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  • Butterfly Economics
  • Written by Paul Ormerod
  • Format: eBook | ISBN: 9780307819413
  • Our Price: $15.99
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Butterfly Economics

A New General Theory of Social and Economic Behavior

Written by Paul OrmerodAuthor Alerts:  Random House will alert you to new works by Paul Ormerod

eBook

List Price: $15.99

eBook

On Sale: May 23, 2012
Pages: 240 | ISBN: 978-0-307-81941-3
Published by : Pantheon Knopf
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Synopsis

Synopsis

Why did VHS, an inferior video recording technology, succeed in the marketplace, driving the superior Betamax out of business? Why do big-budget, acclaimed movies sometimes flop at the box office, while low-budget, idiosyncratic films become huge hits? The answers to these questions, says Paul Omerod, remind us that economics is a science based on the workings of human society, as unpredictable an entity as there is. "Conventional economics is mistaken," claimes Omerod, "when it views the economy as a machine, whose behavior, no matter how complicated, is ultimately predictable and controllable."

In this cogently and elegantly argued analysis of why human beings persist in engaging in behavior that defies time-honored economic theory, Omerod also explains why governments and industries throughout the world must completely reconfigure their traditional methods of economic forecasting if they are to succeed and prosper in an increasingly global marketplace.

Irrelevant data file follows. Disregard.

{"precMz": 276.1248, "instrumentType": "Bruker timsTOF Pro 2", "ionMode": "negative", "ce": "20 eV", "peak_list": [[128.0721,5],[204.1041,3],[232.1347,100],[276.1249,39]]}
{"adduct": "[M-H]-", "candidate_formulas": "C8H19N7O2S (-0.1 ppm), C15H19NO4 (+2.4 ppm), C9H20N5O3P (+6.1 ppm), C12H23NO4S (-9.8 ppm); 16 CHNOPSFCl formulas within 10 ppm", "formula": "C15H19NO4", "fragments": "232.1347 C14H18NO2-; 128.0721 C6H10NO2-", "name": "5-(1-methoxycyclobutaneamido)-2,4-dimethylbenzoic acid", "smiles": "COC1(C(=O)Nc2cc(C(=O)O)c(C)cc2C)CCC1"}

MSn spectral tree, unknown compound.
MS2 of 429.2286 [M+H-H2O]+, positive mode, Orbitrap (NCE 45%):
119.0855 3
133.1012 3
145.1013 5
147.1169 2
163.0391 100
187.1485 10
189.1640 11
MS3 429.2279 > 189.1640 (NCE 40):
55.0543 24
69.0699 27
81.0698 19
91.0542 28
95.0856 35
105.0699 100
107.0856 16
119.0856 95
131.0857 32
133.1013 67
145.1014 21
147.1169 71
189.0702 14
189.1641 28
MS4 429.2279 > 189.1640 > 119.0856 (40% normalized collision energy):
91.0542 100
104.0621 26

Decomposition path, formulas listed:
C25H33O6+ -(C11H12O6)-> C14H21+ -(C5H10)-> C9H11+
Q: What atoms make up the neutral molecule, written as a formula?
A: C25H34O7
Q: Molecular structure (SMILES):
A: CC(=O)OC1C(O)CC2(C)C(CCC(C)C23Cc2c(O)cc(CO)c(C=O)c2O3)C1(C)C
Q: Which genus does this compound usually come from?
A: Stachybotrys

Paul Ormerod

About Paul Ormerod

Paul Ormerod - Butterfly Economics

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Paul Ormerod was the head of the Economic Assessment Unit at The Economist and the director of economics at the Henley Centre for Forecasting in England. He has taught economics at the universities of London and Manchester, and was a founder of the consulting firm Volterra. He lives in London.
Praise

Praise

"If you're looking for a fascinating, entertaining introduction to twenty-first century economics, here's an excellent starting place. You'll learn more here about the way real economies work than by reading a bookshelf of academic tomes. And you'll have fun along the way."
-- The New Scientist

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